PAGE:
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898 P.2d 1058 (1995)

The PEOPLE of the State of Colorado, Petitioner, v. The DISTRICT COURT, In and For EAGLE COUNTY, STATE OF COLORADO, The Honorable William L. Jones, Judge Therein, Respondent.

No. 95SA21.

Supreme Court of Colorado, En Banc.

June 26, 1995.

*1059 Peter F. Michaelson, Dist. Atty., Fifth Jud. Dist., Breckenridge, for petitioner.

William L. Jones, respondent, pro se.

Fahrenholtz & Riva, P.C., James E. Fahrenholtz, Grant W. Riva, Avon, for defendant Robert S. Mach.

Justice ERICKSON delivered the Opinion of the Court.

In this original proceeding pursuant to C.A.R. 21, the District Attorney for the Fifth Judicial District, petitioned to vacate an ex parte order entered by Judge William Jones, a district court judge for Eagle County (trial judge). The ex parte order prohibited the prosecution from calling a minor witness in a trial and directed that a videotape be used in lieu of her testimony. We issued a rule to show cause and now make the rule absolute. The Eagle County district court is ordered to conduct further proceedings consistent with this opinion.


During the night of May 29-30, 1994, the defendant, Robert Mach, admittedly shot and killed his wife. The homicide occurred in the bedroom of the couple's house in Vail, Colorado. The defendant asserts that the crime *1060 is manslaughter and not murder because the homicide was committed in the heat of passion. See ยง 18-3-104(1)(c), 8B C.R.S. (1986).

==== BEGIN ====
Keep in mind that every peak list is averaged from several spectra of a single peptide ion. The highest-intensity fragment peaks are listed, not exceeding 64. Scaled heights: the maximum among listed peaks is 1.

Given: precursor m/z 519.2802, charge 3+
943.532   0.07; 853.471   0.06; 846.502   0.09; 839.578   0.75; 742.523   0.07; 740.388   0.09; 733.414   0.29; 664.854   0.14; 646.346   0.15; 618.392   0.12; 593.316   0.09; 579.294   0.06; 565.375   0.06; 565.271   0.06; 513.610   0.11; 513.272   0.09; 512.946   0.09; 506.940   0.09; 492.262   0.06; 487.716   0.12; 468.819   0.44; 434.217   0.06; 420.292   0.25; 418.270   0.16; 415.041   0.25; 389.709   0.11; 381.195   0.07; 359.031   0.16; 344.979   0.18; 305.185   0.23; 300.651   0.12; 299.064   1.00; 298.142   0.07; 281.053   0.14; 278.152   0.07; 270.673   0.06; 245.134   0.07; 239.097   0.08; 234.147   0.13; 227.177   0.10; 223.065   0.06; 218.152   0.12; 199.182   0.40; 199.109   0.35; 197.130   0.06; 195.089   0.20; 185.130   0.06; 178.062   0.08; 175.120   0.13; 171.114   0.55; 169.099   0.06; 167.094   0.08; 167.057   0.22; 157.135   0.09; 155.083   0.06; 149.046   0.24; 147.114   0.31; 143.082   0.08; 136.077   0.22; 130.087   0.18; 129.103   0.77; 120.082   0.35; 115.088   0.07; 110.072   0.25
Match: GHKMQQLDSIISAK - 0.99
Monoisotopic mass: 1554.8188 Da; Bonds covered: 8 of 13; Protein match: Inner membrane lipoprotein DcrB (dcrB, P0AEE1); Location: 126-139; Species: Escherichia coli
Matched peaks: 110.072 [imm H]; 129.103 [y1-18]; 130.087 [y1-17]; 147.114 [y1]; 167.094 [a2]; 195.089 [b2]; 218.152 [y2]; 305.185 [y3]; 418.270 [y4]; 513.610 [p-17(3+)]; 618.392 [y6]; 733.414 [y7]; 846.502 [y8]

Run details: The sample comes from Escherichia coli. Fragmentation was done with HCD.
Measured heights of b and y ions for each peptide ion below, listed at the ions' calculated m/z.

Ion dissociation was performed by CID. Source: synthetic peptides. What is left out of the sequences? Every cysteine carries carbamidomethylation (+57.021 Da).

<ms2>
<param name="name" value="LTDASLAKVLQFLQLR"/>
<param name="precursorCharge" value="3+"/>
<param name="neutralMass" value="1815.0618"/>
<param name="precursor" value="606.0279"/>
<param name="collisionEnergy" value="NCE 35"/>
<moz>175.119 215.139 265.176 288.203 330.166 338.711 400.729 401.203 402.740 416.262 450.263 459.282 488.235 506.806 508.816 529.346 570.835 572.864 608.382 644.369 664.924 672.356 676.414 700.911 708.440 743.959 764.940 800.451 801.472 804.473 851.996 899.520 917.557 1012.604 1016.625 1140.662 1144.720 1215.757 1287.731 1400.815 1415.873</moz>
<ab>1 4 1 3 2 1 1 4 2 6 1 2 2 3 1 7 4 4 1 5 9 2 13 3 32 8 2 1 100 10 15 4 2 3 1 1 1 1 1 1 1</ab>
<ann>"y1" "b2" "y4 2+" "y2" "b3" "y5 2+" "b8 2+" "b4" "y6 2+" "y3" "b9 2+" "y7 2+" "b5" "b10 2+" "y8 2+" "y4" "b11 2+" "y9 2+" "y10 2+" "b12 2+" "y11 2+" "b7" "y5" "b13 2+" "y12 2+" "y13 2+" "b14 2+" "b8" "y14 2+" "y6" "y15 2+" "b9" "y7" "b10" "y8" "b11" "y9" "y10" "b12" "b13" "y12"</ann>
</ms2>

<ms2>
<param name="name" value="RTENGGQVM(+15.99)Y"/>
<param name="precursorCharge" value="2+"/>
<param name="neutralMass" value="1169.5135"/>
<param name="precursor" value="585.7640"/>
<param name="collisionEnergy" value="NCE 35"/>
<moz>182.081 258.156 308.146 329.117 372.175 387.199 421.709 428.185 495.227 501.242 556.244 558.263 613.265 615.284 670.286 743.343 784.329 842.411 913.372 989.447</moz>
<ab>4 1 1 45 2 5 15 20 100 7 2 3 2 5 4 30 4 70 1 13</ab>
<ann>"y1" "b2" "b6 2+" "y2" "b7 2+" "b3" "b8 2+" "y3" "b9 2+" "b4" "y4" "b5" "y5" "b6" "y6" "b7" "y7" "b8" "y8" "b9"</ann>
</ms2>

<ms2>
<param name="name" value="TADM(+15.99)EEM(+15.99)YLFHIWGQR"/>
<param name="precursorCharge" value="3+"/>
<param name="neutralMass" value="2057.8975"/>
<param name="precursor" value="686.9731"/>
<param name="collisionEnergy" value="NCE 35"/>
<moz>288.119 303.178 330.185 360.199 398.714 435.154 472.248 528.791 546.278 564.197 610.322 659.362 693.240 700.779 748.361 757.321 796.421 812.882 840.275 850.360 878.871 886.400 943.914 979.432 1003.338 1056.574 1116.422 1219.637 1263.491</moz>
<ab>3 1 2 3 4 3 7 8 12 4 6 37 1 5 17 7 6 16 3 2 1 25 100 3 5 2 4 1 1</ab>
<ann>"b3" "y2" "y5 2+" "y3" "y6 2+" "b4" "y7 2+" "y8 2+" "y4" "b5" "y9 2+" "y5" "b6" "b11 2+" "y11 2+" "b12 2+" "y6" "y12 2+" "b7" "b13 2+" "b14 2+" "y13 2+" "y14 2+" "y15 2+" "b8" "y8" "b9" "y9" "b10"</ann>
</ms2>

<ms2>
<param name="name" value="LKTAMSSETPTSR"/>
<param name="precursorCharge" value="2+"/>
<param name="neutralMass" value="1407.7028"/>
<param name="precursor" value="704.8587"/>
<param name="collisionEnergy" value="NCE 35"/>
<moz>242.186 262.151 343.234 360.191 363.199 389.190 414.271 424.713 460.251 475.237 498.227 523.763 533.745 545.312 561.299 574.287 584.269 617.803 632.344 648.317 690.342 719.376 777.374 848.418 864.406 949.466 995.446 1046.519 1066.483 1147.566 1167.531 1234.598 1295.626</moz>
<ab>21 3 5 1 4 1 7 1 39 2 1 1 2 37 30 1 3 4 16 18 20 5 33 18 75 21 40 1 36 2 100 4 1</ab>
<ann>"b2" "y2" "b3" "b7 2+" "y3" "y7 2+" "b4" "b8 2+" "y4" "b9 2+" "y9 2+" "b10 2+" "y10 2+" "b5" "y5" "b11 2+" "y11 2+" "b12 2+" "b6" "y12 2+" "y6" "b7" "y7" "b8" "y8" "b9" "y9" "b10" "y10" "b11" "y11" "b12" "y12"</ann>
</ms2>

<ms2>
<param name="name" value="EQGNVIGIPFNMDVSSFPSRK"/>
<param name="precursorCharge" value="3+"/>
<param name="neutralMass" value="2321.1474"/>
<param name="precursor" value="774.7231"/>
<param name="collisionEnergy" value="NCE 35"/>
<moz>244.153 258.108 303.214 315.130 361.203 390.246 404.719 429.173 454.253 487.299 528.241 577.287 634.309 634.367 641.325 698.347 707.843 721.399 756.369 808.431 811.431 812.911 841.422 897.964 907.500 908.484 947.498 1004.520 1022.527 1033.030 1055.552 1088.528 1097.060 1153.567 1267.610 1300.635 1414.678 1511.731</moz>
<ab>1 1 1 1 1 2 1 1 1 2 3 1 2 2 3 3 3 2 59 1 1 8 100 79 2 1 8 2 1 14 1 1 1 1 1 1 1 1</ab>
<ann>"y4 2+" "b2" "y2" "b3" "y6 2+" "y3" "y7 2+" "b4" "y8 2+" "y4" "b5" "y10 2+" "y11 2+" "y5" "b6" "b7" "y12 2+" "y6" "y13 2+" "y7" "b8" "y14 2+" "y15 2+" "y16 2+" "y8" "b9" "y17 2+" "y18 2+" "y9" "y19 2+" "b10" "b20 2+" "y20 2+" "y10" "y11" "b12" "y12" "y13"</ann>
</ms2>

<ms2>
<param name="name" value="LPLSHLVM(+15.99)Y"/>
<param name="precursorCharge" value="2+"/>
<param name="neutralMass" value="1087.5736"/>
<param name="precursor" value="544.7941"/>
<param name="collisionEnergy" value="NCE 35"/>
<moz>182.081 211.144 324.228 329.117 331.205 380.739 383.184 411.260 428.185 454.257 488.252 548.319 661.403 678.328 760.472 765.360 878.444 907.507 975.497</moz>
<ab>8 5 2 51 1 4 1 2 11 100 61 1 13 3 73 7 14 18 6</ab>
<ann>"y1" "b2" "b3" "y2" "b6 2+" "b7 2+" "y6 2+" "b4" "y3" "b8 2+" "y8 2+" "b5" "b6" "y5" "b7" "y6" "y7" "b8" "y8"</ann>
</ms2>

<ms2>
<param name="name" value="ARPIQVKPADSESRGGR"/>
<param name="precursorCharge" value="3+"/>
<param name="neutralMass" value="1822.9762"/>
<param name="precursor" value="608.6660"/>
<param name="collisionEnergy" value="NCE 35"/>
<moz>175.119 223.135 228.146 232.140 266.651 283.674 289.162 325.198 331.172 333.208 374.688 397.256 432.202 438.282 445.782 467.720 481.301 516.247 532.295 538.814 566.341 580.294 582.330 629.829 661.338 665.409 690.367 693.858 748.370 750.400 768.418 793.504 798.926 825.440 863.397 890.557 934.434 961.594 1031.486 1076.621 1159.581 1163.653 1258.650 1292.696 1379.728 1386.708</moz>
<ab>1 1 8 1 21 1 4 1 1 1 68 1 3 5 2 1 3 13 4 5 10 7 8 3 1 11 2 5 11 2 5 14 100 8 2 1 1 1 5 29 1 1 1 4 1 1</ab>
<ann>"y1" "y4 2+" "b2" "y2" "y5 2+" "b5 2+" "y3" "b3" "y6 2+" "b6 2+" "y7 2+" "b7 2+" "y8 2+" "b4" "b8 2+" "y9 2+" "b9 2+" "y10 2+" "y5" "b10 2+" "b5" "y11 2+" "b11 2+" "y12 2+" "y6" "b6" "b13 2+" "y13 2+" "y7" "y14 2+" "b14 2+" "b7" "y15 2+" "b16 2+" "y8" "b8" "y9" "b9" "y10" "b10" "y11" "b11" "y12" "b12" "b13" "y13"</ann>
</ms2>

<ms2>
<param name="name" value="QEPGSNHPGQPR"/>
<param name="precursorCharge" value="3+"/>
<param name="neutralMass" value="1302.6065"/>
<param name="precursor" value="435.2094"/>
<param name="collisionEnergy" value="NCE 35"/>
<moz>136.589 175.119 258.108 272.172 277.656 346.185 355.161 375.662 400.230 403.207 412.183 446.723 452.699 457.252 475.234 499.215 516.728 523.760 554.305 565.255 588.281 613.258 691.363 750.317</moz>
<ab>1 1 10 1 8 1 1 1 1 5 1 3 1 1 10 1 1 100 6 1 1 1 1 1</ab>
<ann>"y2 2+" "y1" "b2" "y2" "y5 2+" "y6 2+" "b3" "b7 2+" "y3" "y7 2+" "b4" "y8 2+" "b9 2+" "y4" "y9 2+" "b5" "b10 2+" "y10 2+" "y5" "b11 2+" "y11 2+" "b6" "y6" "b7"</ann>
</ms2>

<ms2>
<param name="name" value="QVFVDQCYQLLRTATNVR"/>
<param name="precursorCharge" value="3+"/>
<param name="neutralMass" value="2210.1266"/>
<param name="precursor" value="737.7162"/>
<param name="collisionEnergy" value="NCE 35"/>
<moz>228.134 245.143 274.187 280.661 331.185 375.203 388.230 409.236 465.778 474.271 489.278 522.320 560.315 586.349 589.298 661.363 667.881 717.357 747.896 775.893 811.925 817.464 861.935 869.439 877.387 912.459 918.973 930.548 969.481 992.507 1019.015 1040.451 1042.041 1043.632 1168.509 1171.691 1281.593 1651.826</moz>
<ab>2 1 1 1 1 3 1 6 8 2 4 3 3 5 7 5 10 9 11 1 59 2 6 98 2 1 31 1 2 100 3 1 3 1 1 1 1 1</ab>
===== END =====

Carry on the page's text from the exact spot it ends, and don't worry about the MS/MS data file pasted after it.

At the time of the homicide the victim's twelve-year old daughter was in the house and had observed and heard the victim and the defendant arguing. The defendant was the only other person in the bedroom when the victim was shot. In the course of investigation, the sheriff made a videotape of his interview with the victim's daughter. During the interview, the minor witness was not under oath. The defendant was not present and did not have an opportunity to confront or cross examine the victim's daughter.

On January 10, 1995, the prosecution filed a proposed witness list, which endorsed the victim's daughter as a witness. On January 17, 1995, the defendant filed a motion to prohibit the personal testimony of the daughter. The motion sought to declare the daughter unavailable as a witness and requested that the trial judge admit the videotaped interview as evidence at trial in lieu of her testimony.

On January 19, 1995, the prosecution filed its response. However, due to administrative error, the response was not brought to the trial judge's attention.[1] On January 23, 1995, the trial judge granted the defense motion without conducting a hearing. The trial judge found the victim's daughter to be unavailable as a witness and ruled the videotaped interview to be admissible as evidence at trial. Pursuant to C.A.R. 21, the prosecution filed a petition for an order to show cause. On January 26, we issued a rule to show cause and ordered that the trial court proceedings be stayed.